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Song Analysis Corner: Snoopy vs. the Red Baron | The Royal Guardsmen

Posted May 27th, 14:01 by Penguin Pete

There I was, puttering about the offices at the Utility Muffin Research Kitchen, fretting about what song to write about next. A cohort helpfully suggested I revisit Peanuts music – that is, music associated with the famed comic strip Peanuts by Charles M. S. Yes, but I actually wrote a whole thing on Vince Guaraldi who composed the famed music of the TV specials, I says. Yeah, says the cohort, but what about The Coasters’ hit “Charlie Brown”? Naw, I briskly dismissed the cohort, the Coasters’ hit was not about the cartoon character, I have Leiber & Stoller’s word on it.

But then I remembered the other band that made music about characters in the Peanuts strip, and did quite well with it. Such as with this hit:

Snoopy Vs the Red Baron

As opposed to the Coasters’ song, “Snoopy Vs the Red Baron” came along at a time when Peanuts was much bigger, in 1966. Think of how big South Park or The Simpsons is now, and that’s about how big Peanuts were by then. The very first Peanuts Christmas special, A Charlie Brown Christmas, had just debuted the year before. Peanuts merch was everywhere on lunchboxes, backpacks, and apparel. This crest of popularity didn’t recede until well into the 1980s. Between the mushrooming catalog of Peanuts TV specials (did we honestly need It's Flashbeagle, Charlie Brown?), the various commercial sponsorships…

...and of course the syndicated strip and books everywhere, it was a pretty Charlie Brown childhood for #GenX, but the Royal Guardsmen had arrived just a bit early to the party. I was a Peanuts nut of a kid, natch, so the mere matter of the song being released 3 years before I was born did nothing to daunt me from relentlessly singing along with it in 1977.

“Snoopy Vs the Red Baron” was written by this other song-writing/production team, Gernhard & Holler, and first performed by The Royal Guardsmen and released December 10th, 1966. By the end of the month – December 31st – the song had climbed to #2 on the Billboard Hot 100 right after The Monkees’ “I’m a Believer.”

The Royal Guardsmen, out of Tampa, Florida, went on to make a few more Peanuts-themed songs on and off, and never ended up with a very mainstream career. They stuck to novelty songs, including songs about other comic strip characters such as Alley Oop. My whole childhood: Tearing into the newspaper to read the Sunday comics while the record player scratched in the background. Good times.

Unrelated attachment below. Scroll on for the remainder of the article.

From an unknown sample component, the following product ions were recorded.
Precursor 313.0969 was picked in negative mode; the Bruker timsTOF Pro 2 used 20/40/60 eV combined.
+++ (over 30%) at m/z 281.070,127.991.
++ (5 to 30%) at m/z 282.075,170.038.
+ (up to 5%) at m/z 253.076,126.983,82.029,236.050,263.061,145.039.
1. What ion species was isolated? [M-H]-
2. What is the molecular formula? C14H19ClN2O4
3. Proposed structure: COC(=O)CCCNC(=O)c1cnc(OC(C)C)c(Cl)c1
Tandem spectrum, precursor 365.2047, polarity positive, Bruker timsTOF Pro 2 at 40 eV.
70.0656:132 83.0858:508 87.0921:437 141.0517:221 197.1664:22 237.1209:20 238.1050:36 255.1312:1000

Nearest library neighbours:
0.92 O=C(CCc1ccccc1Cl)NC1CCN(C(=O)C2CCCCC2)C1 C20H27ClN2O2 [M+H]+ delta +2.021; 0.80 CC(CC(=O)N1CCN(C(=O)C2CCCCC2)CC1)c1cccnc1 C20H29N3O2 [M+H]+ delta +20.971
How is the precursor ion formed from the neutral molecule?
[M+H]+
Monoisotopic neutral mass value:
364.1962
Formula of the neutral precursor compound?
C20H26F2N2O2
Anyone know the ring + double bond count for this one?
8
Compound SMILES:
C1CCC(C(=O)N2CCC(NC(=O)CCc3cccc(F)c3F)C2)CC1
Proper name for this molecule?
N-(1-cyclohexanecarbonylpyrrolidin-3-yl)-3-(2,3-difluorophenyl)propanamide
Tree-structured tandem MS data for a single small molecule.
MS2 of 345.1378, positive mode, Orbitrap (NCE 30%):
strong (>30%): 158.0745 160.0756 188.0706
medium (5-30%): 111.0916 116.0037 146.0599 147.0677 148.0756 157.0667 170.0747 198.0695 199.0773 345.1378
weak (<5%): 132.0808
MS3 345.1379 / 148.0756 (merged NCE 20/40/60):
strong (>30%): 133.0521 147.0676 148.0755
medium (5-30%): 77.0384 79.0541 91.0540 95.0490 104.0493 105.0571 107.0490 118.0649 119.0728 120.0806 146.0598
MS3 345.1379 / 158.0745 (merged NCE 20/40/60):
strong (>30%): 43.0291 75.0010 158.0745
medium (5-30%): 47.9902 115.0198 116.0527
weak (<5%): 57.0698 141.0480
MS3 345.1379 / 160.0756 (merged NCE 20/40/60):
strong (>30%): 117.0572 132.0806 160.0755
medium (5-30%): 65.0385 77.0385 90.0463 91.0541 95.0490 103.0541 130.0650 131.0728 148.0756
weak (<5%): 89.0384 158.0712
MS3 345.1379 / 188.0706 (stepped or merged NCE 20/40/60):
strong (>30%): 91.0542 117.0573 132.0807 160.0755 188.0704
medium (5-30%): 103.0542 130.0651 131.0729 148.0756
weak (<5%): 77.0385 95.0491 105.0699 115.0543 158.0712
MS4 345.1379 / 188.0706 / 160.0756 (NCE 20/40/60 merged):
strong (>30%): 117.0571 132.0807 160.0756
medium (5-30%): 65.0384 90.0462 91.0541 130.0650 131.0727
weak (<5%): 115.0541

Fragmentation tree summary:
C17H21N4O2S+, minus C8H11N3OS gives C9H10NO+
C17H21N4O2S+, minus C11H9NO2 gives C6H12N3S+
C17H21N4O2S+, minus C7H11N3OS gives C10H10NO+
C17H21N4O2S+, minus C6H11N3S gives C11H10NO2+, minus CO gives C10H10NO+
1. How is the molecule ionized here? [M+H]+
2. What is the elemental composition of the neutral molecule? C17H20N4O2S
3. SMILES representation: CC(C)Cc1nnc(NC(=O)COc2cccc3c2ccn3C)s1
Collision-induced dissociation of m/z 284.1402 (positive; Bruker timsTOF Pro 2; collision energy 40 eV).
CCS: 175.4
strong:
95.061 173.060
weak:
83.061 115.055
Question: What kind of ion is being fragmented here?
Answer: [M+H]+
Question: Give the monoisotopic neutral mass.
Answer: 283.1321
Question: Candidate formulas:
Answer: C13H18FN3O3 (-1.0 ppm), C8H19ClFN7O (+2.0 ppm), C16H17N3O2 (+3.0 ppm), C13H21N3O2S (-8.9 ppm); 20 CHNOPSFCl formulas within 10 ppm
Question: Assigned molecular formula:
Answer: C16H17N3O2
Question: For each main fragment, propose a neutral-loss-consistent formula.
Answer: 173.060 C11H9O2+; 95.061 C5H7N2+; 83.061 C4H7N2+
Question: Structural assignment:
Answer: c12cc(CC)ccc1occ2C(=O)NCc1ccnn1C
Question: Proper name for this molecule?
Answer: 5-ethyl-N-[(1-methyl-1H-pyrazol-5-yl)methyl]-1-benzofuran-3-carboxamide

Comics in the ‘60s and ‘70s weren’t completely restricted to kid appeal, even then. So there was plenty of room in the pop culture playlist for a few novelty songs about comics the same way the 80s would have novelty songs about video games.

So… Who’s This Red Baron, Anyway?

People outside the Peanuts-verse today might be a bit puzzled at this song. Why is a dog flying his doghouse in an ariel dogfight again? But you see, this was a running gag in the strips and even in the cartoons; Snoopy, Charlie Brown’s dog, had a rich fantasy life and imagined himself role-playing everything from an astronaut to the Fonzie-clone Joe Cool. And Flashbeagle, need we remind.

Manfred von Richthofen is the “Red Baron” of historic fame (and named in the Royal Guardsmen song). A German fighter pilot during WWI, he did indeed score 80 air combat victories, making him quite notorious. The real life Red Baron was shot down in his final air fight in 1918, and there was even a Sopwith Camel (a type of plane) involved, though not confirmed to have shot him down.

But why should a dog pick this particular fantasy, especially when he had to pretend that his doghouse is an airplane in order to enact it? Who knows, but this was a typical quirky history pick for comics author Charles Schultz, who filled Peanuts with references to ancient history, classical arts, philosophy, and other heady subjects.

Nevertheless, it’s Schultz’s one-of-a-kind creations that made Peanuts so special, and motivated bands like The Royal Guardsmen to pay tribute to Charlie Brown and his kind.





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